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Licenseless pot dispensary owner left in a grey area by Washington state

Any medical marijuana dispensaries that don't get one of the 334 licenses could get shut down under a bill to require patients to buy their cannabis from the same stores selling to recreational users. (AP Photo/File)

Here's a businessman who may be one of the casualties of the new pot law: "I quit my $20,000 a month job selling automobiles, working in the auto industry, and jumped into this industry."

Scott Zanotelli was never into marijuana, but when the economy tanked in 2008, he and his brother Mike opened a medical marijuana dispensary. It took awhile, but they finally started making money.

"I just started taking a paycheck for my own business, just this year to make sure that this business would be successful," Zanotelli told KIRO Radio's Ron & Don Show. "And it is, and we're doing very, very well. We'd like to do even better, but we've kind of just been left in this giant grey area, where at some point, the state is going to come in and take this away from us."

The uncertainty comes from the new pot law. Zanotelli needs one of the 334 commercial licenses. Applicants were ranked by lottery on Friday. But Zanotelli was told he couldn't even enter the lottery because his location was considered too close to a school or public park.

Even though he's been operating without a problem for six years, he could now be shut down.

"Me and my brother, we're not just some street corner drug dealers that opened up a store. We're business men. We're smart business men. We can bring something to this industry and bring tax dollars to this state that could be unrivaled by anyone else around. So we kind of feel betrayed," Zanotelli said.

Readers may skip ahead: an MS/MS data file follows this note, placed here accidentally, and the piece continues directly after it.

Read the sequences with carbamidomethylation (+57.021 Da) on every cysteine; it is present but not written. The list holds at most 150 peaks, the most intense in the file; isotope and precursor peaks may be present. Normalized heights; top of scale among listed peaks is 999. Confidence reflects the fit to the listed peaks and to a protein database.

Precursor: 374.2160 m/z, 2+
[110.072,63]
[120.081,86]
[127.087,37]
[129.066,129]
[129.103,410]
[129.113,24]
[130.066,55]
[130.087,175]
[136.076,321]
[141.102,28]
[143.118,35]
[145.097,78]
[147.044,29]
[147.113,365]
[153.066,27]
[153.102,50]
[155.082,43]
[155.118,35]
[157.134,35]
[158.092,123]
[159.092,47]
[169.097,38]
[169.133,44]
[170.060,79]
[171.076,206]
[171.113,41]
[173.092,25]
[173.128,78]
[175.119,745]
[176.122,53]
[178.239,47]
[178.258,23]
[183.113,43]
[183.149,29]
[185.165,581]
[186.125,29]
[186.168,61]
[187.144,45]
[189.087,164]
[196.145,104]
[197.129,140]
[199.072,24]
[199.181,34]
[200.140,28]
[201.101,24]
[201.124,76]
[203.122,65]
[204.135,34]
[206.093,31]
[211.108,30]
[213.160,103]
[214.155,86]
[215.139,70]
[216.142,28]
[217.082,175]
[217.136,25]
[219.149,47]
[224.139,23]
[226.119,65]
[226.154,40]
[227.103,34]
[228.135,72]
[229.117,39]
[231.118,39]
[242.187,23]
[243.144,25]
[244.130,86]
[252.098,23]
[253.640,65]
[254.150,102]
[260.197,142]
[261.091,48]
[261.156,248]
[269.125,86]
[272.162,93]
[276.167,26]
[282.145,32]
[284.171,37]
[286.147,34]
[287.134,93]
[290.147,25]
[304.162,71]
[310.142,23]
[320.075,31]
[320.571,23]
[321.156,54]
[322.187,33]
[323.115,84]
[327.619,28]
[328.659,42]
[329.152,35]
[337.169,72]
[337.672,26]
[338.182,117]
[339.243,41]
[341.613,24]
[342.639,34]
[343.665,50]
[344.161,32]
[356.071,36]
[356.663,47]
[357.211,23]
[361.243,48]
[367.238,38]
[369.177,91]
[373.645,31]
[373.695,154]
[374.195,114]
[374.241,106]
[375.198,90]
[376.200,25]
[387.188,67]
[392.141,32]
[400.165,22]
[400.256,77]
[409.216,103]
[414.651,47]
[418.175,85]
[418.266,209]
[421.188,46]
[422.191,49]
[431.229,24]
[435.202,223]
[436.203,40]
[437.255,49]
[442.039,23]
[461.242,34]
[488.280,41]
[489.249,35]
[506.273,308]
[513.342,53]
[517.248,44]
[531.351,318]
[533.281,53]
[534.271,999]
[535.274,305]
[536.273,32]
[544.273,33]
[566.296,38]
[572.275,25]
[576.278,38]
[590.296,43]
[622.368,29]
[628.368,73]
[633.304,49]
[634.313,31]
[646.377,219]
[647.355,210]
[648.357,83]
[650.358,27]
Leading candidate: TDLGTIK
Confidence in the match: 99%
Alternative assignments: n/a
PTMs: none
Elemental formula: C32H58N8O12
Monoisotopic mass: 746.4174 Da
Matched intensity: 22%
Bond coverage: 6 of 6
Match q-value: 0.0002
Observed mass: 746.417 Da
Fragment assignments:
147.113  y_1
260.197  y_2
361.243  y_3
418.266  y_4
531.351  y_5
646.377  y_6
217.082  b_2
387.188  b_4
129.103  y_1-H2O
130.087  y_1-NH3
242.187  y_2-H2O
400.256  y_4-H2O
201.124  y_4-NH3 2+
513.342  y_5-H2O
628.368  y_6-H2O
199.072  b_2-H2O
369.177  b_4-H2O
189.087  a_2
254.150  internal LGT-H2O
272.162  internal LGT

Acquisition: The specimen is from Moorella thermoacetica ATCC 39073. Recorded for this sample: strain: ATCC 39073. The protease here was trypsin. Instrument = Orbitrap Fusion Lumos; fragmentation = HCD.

He's not the only one.

Any medical marijuana dispensaries that don't get one of the 334 licenses could get shut down under a bill to require patients to buy their cannabis from the same stores selling to recreational users. It's a move that would ostensibly bring unregulated dispensaries under the rule of law.

According to Zanotelli, it's just a money grab for the state.

"Washington state is seeing dollar signs and they're pushing it forward regardless of any fairness about this whole thing in the first place," he said.

If nothing changes in Olympia, Zanotelli thinks he will probably have to close both of his businesses by next May, which he said will be devastating to his family.

So he started exploring his legal options.

"How do you give someone a business license? I pay taxes to the state of Washington, and now you guys tell me, 'you don't get to have a business anymore, we're going to give it to these other people?'"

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About the Author


Dave Ross hosts the Morning News on KIRO Radio weekdays from 5-9 a.m. Dave has won the national Edward R. Murrow Award for writing five times since he started at KIRO Radio in 1978.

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